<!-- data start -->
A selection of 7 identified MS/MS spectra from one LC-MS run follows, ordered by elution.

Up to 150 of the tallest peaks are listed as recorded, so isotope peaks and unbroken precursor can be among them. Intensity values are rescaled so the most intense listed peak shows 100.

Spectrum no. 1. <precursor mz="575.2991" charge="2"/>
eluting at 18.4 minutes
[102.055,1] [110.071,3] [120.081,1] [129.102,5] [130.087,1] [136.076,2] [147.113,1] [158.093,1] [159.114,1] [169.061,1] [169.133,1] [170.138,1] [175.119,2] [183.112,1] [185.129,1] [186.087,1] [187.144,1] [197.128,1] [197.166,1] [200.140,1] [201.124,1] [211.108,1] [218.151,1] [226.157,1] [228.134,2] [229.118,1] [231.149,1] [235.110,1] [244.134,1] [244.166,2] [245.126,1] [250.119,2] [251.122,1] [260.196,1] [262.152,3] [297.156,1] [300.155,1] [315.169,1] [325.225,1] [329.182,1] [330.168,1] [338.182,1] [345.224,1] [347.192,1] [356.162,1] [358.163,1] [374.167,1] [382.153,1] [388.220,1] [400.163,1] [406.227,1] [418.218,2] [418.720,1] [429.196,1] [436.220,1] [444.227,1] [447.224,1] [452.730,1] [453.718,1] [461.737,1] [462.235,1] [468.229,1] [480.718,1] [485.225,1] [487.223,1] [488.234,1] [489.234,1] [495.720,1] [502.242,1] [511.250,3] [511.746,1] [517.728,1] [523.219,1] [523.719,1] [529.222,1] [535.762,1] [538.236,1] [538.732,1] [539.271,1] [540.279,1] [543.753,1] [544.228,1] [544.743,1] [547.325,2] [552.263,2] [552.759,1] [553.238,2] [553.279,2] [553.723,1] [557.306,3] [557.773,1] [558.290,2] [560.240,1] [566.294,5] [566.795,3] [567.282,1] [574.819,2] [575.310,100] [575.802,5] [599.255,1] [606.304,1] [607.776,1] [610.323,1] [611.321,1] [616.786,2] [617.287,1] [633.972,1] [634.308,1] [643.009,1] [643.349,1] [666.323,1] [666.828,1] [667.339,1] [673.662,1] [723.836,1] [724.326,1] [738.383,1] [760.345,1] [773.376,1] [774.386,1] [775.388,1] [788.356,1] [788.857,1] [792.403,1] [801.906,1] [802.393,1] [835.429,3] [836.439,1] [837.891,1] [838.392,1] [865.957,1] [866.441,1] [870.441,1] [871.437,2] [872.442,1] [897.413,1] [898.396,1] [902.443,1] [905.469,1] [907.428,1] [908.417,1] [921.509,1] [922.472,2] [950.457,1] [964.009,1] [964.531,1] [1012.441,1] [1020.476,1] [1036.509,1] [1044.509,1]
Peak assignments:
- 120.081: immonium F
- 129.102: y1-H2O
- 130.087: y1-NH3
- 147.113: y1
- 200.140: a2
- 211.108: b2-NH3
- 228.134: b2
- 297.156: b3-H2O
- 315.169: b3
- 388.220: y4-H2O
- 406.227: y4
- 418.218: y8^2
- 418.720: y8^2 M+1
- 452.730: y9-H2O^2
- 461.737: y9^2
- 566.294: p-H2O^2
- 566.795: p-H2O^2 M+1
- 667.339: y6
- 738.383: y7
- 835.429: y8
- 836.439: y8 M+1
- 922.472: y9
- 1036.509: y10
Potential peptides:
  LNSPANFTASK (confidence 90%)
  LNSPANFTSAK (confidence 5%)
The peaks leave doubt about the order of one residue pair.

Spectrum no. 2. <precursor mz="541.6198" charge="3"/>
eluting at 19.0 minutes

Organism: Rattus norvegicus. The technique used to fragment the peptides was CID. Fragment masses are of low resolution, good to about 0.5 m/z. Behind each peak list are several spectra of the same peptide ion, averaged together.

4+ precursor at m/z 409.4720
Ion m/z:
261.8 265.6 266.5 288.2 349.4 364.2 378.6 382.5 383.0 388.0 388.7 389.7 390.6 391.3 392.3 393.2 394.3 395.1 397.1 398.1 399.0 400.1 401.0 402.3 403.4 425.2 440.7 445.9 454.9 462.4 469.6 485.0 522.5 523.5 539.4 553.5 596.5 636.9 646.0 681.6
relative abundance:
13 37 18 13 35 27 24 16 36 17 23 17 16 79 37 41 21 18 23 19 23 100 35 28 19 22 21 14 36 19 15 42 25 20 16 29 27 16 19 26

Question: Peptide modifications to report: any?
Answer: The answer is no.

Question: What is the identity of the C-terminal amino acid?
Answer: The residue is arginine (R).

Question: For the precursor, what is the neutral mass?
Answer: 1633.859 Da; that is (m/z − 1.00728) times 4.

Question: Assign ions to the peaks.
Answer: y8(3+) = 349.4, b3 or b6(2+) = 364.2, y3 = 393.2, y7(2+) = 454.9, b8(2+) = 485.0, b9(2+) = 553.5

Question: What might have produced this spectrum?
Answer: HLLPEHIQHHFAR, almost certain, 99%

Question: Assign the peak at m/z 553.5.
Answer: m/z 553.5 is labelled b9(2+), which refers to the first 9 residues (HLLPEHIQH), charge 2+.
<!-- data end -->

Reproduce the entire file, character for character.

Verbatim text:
A selection of 7 identified MS/MS spectra from one LC-MS run follows, ordered by elution.

Up to 150 of the tallest peaks are listed as recorded, so isotope peaks and unbroken precursor can be among them. Intensity values are rescaled so the most intense listed peak shows 100.

Spectrum no. 1. <precursor mz="575.2991" charge="2"/>
eluting at 18.4 minutes
[102.055,1] [110.071,3] [120.081,1] [129.102,5] [130.087,1] [136.076,2] [147.113,1] [158.093,1] [159.114,1] [169.061,1] [169.133,1] [170.138,1] [175.119,2] [183.112,1] [185.129,1] [186.087,1] [187.144,1] [197.128,1] [197.166,1] [200.140,1] [201.124,1] [211.108,1] [218.151,1] [226.157,1] [228.134,2] [229.118,1] [231.149,1] [235.110,1] [244.134,1] [244.166,2] [245.126,1] [250.119,2] [251.122,1] [260.196,1] [262.152,3] [297.156,1] [300.155,1] [315.169,1] [325.225,1] [329.182,1] [330.168,1] [338.182,1] [345.224,1] [347.192,1] [356.162,1] [358.163,1] [374.167,1] [382.153,1] [388.220,1] [400.163,1] [406.227,1] [418.218,2] [418.720,1] [429.196,1] [436.220,1] [444.227,1] [447.224,1] [452.730,1] [453.718,1] [461.737,1] [462.235,1] [468.229,1] [480.718,1] [485.225,1] [487.223,1] [488.234,1] [489.234,1] [495.720,1] [502.242,1] [511.250,3] [511.746,1] [517.728,1] [523.219,1] [523.719,1] [529.222,1] [535.762,1] [538.236,1] [538.732,1] [539.271,1] [540.279,1] [543.753,1] [544.228,1] [544.743,1] [547.325,2] [552.263,2] [552.759,1] [553.238,2] [553.279,2] [553.723,1] [557.306,3] [557.773,1] [558.290,2] [560.240,1] [566.294,5] [566.795,3] [567.282,1] [574.819,2] [575.310,100] [575.802,5] [599.255,1] [606.304,1] [607.776,1] [610.323,1] [611.321,1] [616.786,2] [617.287,1] [633.972,1] [634.308,1] [643.009,1] [643.349,1] [666.323,1] [666.828,1] [667.339,1] [673.662,1] [723.836,1] [724.326,1] [738.383,1] [760.345,1] [773.376,1] [774.386,1] [775.388,1] [788.356,1] [788.857,1] [792.403,1] [801.906,1] [802.393,1] [835.429,3] [836.439,1] [837.891,1] [838.392,1] [865.957,1] [866.441,1] [870.441,1] [871.437,2] [872.442,1] [897.413,1] [898.396,1] [902.443,1] [905.469,1] [907.428,1] [908.417,1] [921.509,1] [922.472,2] [950.457,1] [964.009,1] [964.531,1] [1012.441,1] [1020.476,1] [1036.509,1] [1044.509,1]
Peak assignments:
- 120.081: immonium F
- 129.102: y1-H2O
- 130.087: y1-NH3
- 147.113: y1
- 200.140: a2
- 211.108: b2-NH3
- 228.134: b2
- 297.156: b3-H2O
- 315.169: b3
- 388.220: y4-H2O
- 406.227: y4
- 418.218: y8^2
- 418.720: y8^2 M+1
- 452.730: y9-H2O^2
- 461.737: y9^2
- 566.294: p-H2O^2
- 566.795: p-H2O^2 M+1
- 667.339: y6
- 738.383: y7
- 835.429: y8
- 836.439: y8 M+1
- 922.472: y9
- 1036.509: y10
Potential peptides:
  LNSPANFTASK (confidence 90%)
  LNSPANFTSAK (confidence 5%)
The peaks leave doubt about the order of one residue pair.

Spectrum no. 2. <precursor mz="541.6198" charge="3"/>
eluting at 19.0 minutes

Organism: Rattus norvegicus. The technique used to fragment the peptides was CID. Fragment masses are of low resolution, good to about 0.5 m/z. Behind each peak list are several spectra of the same peptide ion, averaged together.

4+ precursor at m/z 409.4720
Ion m/z:
261.8 265.6 266.5 288.2 349.4 364.2 378.6 382.5 383.0 388.0 388.7 389.7 390.6 391.3 392.3 393.2 394.3 395.1 397.1 398.1 399.0 400.1 401.0 402.3 403.4 425.2 440.7 445.9 454.9 462.4 469.6 485.0 522.5 523.5 539.4 553.5 596.5 636.9 646.0 681.6
relative abundance:
13 37 18 13 35 27 24 16 36 17 23 17 16 79 37 41 21 18 23 19 23 100 35 28 19 22 21 14 36 19 15 42 25 20 16 29 27 16 19 26

Question: Peptide modifications to report: any?
Answer: The answer is no.

Question: What is the identity of the C-terminal amino acid?
Answer: The residue is arginine (R).

Question: For the precursor, what is the neutral mass?
Answer: 1633.859 Da; that is (m/z − 1.00728) times 4.

Question: Assign ions to the peaks.
Answer: y8(3+) = 349.4, b3 or b6(2+) = 364.2, y3 = 393.2, y7(2+) = 454.9, b8(2+) = 485.0, b9(2+) = 553.5

Question: What might have produced this spectrum?
Answer: HLLPEHIQHHFAR, almost certain, 99%

Question: Assign the peak at m/z 553.5.
Answer: m/z 553.5 is labelled b9(2+), which refers to the first 9 residues (HLLPEHIQH), charge 2+.